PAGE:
WASHINGTON (MCT) — Deep uncertainty about the presidential election and Europe’s debt crisis are driving the recent sharp slowdown in job growth that was underscored by Friday’s disappointing unemployment report, economists said.
“It’s not surprising that companies for the past couple of months have been on the sidelines. They’re very apprehensive about ramping up hiring for the simple reason that the economic outlook is unclear,” said Bernard Baumohl, chief global economist for the Economic Outlook Group.
“The economy is close to shutting down until we get a better sense of what’s going to happen over the course of the next year,” he added. “Right now, it’s about as opaque as it could be.”
The U.S. economy added 80,000 net new jobs in June, and the unemployment rate remained at 8.2 percent, the Bureau of Labor Statistics reported. The figure was below economists’ projections of about 100,000 new jobs, and the Dow Jones industrial average was down about 100 points in early trading on the news.
After solid growth in the first three months of the year, with an average of 226,000 net new jobs each month, hiring fell off dramatically in the second quarter. Although the government revised May’s job-growth figure up to 77,000 from the initial report of 69,000, that gain was almost completely wiped out by a downward revision of April job creation to 68,000 from the initial report of 77,000.
The result is the economy has averaged just 75,000 jobs from April through June. That’s not even enough to keep up with the approximately 125,000 new people who enter the labor force each month, let alone to start eating into the high unemployment rate.
“They’re not disastrous reports, but they’re not very good,” said Nigel Gault, chief U.S. economist at IHS Global Insight.
Businesses are hesitant to do much hiring with Europe still grappling with its debt crisis and the U.S. economy facing the ominous fiscal cliff at the end of the year — the expiration of the George W. Bush-era tax cuts combined with deep automatic federal spending cuts.
If taxes jump up and government spending drops, Baumohl and Gault predict, the U.S. will sink into another recession in the first half of 2013.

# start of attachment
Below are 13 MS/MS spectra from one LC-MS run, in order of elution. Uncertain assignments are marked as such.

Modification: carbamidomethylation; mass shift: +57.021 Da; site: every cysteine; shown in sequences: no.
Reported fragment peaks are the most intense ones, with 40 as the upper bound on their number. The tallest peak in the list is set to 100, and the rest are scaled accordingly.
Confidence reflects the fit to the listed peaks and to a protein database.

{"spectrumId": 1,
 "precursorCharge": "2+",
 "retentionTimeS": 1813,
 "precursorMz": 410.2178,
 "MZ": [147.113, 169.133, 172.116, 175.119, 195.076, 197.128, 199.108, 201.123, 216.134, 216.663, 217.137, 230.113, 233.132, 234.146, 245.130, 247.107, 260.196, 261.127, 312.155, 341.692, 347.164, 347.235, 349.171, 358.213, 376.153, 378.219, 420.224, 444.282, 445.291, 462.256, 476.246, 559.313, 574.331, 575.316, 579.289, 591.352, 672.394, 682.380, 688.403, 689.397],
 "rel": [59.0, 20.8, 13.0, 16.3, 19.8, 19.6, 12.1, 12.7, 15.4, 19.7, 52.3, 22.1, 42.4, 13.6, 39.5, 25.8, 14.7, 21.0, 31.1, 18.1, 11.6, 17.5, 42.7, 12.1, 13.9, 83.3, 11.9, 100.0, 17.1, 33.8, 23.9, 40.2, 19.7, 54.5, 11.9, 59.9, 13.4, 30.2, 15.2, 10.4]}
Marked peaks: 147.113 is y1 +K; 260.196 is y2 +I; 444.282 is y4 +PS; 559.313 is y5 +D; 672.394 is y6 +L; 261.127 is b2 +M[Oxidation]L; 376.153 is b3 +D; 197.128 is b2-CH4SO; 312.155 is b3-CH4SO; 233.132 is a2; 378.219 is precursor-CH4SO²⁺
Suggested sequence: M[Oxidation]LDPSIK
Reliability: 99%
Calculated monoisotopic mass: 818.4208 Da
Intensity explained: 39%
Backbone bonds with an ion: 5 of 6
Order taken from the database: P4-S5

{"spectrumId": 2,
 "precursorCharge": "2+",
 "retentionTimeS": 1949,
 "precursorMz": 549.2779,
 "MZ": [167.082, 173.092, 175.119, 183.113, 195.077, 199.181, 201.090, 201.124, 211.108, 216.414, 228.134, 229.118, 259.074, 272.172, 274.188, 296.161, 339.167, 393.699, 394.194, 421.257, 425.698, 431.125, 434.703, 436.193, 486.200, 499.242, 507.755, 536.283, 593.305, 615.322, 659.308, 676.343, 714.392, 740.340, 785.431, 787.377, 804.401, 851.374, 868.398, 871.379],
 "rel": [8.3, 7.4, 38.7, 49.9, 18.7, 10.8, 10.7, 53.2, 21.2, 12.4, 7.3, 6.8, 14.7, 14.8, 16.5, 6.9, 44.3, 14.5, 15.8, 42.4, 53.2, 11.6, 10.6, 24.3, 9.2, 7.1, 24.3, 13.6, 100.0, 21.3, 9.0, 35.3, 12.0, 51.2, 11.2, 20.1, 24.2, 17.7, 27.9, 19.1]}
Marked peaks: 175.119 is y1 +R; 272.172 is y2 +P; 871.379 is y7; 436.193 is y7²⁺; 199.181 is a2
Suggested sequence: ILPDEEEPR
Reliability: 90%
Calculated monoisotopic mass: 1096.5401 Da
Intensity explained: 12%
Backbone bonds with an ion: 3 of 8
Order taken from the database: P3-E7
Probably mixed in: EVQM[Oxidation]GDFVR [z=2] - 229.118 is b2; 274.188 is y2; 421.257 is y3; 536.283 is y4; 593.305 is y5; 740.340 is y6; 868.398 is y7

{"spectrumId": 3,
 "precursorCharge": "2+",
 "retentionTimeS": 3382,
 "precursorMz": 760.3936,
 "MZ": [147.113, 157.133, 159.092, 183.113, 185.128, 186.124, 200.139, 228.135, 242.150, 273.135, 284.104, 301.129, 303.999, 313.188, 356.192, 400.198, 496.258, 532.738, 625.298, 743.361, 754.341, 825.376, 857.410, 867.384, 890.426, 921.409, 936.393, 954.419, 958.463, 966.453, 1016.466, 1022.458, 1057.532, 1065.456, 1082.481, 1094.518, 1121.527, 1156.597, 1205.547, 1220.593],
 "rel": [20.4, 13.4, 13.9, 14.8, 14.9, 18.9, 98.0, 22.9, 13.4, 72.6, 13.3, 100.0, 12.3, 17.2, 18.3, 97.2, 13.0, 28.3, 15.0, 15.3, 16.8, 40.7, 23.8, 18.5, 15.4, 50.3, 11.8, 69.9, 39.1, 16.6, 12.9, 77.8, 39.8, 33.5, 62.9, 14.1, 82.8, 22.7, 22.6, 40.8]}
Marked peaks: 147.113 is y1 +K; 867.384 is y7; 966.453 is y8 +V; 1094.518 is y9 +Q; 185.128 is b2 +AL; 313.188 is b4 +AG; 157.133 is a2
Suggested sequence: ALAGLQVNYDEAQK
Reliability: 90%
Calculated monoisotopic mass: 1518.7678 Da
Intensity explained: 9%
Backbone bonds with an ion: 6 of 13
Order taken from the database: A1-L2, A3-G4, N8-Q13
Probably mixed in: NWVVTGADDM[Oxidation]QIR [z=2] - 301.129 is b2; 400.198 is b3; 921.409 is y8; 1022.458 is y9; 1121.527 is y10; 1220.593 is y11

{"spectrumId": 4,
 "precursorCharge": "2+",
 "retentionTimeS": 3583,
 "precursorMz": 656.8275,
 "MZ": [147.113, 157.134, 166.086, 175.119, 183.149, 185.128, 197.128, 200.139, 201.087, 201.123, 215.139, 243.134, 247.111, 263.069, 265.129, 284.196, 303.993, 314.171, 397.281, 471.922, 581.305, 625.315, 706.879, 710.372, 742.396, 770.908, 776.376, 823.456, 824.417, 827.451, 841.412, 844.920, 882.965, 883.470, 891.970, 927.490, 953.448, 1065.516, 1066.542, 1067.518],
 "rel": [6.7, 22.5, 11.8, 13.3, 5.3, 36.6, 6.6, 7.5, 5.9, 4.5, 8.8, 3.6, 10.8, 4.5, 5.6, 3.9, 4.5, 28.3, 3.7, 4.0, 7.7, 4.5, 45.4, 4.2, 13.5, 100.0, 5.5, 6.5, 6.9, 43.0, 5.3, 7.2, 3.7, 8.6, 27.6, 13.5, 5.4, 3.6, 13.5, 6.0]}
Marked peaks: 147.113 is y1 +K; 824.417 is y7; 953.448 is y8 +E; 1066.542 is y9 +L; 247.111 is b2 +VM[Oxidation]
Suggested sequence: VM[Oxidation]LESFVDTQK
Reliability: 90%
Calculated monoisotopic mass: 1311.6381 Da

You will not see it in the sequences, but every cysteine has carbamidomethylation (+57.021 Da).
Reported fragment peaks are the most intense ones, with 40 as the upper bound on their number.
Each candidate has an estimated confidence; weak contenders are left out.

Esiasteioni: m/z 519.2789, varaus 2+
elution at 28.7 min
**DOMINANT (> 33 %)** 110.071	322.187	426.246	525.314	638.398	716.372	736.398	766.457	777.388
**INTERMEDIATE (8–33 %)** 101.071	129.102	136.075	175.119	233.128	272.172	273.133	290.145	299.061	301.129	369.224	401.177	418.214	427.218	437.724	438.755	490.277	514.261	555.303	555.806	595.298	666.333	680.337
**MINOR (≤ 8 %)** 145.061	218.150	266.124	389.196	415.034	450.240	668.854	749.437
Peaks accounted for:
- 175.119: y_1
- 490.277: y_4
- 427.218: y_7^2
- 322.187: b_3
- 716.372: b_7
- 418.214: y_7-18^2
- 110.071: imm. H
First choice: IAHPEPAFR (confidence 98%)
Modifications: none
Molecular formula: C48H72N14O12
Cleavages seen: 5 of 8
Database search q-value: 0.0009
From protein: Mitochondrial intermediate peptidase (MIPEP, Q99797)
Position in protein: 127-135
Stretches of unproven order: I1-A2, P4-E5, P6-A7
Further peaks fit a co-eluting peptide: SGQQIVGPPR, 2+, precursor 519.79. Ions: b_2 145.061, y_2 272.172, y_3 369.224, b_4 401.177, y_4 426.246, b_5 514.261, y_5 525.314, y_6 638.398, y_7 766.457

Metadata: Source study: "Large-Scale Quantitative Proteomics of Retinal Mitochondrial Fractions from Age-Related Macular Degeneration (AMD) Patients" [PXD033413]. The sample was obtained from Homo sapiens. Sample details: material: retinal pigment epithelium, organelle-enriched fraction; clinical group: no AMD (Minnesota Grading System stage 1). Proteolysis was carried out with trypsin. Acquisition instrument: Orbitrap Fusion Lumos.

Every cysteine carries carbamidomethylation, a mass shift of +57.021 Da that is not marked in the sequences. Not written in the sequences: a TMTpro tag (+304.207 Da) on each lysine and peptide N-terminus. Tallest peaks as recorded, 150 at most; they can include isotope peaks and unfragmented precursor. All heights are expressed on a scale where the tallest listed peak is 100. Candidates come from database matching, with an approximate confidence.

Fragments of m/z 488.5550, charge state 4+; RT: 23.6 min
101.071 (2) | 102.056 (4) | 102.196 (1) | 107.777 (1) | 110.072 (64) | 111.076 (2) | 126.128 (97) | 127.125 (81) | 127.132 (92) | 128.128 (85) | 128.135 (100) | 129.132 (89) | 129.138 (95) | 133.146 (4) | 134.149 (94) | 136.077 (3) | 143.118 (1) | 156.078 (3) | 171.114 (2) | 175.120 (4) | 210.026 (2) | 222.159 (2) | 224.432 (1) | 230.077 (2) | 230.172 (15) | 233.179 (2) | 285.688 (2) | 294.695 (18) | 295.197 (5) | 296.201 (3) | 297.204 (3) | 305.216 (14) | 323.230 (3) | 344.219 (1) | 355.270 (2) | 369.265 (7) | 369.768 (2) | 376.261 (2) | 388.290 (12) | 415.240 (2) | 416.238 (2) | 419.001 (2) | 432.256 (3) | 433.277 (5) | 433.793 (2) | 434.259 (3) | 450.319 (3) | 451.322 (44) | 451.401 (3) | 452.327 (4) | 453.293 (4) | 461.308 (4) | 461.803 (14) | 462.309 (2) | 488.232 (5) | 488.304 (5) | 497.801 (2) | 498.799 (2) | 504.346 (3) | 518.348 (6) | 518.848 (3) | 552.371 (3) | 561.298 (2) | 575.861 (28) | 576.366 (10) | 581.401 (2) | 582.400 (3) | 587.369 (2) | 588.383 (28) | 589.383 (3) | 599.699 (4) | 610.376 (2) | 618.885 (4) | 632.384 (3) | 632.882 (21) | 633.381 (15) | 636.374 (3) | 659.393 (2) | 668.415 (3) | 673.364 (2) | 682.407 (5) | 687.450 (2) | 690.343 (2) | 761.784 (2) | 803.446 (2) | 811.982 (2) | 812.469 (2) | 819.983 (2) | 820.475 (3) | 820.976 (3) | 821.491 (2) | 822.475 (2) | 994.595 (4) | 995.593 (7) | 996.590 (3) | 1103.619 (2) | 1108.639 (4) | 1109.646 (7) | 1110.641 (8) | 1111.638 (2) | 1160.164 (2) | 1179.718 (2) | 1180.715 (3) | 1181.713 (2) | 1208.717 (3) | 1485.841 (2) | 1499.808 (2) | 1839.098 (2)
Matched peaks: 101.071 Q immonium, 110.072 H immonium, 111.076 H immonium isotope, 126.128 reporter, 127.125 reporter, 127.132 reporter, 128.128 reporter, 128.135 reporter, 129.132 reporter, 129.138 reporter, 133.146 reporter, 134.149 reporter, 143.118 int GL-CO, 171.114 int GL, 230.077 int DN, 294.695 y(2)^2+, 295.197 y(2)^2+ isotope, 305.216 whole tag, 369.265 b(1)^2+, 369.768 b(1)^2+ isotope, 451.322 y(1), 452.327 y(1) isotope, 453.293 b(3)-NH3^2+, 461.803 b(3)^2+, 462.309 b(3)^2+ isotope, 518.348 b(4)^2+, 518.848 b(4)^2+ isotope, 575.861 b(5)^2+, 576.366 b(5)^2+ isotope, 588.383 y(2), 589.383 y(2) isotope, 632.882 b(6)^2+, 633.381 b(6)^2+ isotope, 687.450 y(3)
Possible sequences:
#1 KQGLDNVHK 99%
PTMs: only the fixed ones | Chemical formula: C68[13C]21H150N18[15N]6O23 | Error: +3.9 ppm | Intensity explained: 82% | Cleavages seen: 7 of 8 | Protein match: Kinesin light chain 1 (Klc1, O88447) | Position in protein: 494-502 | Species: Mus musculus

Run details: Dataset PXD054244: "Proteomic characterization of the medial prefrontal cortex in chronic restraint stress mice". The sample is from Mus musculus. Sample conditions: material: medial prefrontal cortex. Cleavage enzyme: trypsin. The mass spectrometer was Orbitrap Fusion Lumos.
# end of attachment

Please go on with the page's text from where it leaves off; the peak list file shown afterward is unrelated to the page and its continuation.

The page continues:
With Washington awaiting the results of November’s election before a deal to resolve the fiscal cliff could realistically be reached, the huge question marks over taxes and spending are dragging down the recovery, Baumohl said.
“The uncertainty is worrying Wall Street, worrying business leaders and obviously it’s a great concern to consumers as well,” he said. “I think everyone’s looking for some more clarity on the economy, and until we get that, I don’t see what would incentivize business to increase hiring.”
There were some positive signs in Friday’s jobs report. The average workweek edged up in June, hourly earnings increased slightly, and temporary-help services added 25,000 jobs. Those figures show businesses aren’t completely pulling back, but just are hesitant to commit to bringing on more full-time employees, Gault said.
“The biggest commitment for a business in terms of employment is to make a full-time, permanent hire,” he said. “If you’re very uncertain ... it would be natural to increase the work hours and hire temps.”
Gault said he believes that some of the slowdown in the second quarter was because warm weather artificially boosted hiring in the first quarter. He projects hiring will pick up somewhat in the second half of the year to an average of about 130,000, driven by the slowly improving housing sector and consumer spending.